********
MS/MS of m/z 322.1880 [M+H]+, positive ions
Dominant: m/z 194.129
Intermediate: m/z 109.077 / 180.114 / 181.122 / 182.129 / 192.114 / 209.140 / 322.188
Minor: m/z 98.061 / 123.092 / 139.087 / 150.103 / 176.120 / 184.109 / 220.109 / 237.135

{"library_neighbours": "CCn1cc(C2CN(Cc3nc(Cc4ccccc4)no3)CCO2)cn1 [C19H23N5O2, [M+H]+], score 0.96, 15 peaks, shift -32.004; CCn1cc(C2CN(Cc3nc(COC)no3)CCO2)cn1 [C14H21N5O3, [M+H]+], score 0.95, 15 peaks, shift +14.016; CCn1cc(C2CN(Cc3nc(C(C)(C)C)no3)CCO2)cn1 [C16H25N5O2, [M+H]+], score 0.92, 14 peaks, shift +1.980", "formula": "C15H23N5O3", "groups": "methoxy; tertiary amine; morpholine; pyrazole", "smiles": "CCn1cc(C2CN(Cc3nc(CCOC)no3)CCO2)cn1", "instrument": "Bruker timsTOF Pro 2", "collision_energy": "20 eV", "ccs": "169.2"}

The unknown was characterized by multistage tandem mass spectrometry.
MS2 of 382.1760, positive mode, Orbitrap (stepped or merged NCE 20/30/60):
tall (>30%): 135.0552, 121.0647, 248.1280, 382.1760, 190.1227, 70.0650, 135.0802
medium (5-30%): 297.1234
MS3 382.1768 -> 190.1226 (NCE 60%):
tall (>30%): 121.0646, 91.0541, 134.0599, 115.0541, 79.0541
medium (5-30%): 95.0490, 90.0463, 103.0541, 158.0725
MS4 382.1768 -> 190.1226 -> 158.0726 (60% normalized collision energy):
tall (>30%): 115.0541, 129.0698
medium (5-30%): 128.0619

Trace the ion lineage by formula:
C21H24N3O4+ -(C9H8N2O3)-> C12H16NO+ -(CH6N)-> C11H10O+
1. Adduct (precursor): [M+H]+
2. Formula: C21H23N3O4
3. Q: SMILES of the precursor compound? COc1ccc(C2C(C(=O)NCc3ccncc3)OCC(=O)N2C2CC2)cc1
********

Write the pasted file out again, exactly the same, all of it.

MS/MS of m/z 322.1880 [M+H]+, positive ions
Dominant: m/z 194.129
Intermediate: m/z 109.077 / 180.114 / 181.122 / 182.129 / 192.114 / 209.140 / 322.188
Minor: m/z 98.061 / 123.092 / 139.087 / 150.103 / 176.120 / 184.109 / 220.109 / 237.135

{"library_neighbours": "CCn1cc(C2CN(Cc3nc(Cc4ccccc4)no3)CCO2)cn1 [C19H23N5O2, [M+H]+], score 0.96, 15 peaks, shift -32.004; CCn1cc(C2CN(Cc3nc(COC)no3)CCO2)cn1 [C14H21N5O3, [M+H]+], score 0.95, 15 peaks, shift +14.016; CCn1cc(C2CN(Cc3nc(C(C)(C)C)no3)CCO2)cn1 [C16H25N5O2, [M+H]+], score 0.92, 14 peaks, shift +1.980", "formula": "C15H23N5O3", "groups": "methoxy; tertiary amine; morpholine; pyrazole", "smiles": "CCn1cc(C2CN(Cc3nc(CCOC)no3)CCO2)cn1", "instrument": "Bruker timsTOF Pro 2", "collision_energy": "20 eV", "ccs": "169.2"}

The unknown was characterized by multistage tandem mass spectrometry.
MS2 of 382.1760, positive mode, Orbitrap (stepped or merged NCE 20/30/60):
tall (>30%): 135.0552, 121.0647, 248.1280, 382.1760, 190.1227, 70.0650, 135.0802
medium (5-30%): 297.1234
MS3 382.1768 -> 190.1226 (NCE 60%):
tall (>30%): 121.0646, 91.0541, 134.0599, 115.0541, 79.0541
medium (5-30%): 95.0490, 90.0463, 103.0541, 158.0725
MS4 382.1768 -> 190.1226 -> 158.0726 (60% normalized collision energy):
tall (>30%): 115.0541, 129.0698
medium (5-30%): 128.0619

Trace the ion lineage by formula:
C21H24N3O4+ -(C9H8N2O3)-> C12H16NO+ -(CH6N)-> C11H10O+
1. Adduct (precursor): [M+H]+
2. Formula: C21H23N3O4
3. Q: SMILES of the precursor compound? COc1ccc(C2C(C(=O)NCc3ccncc3)OCC(=O)N2C2CC2)cc1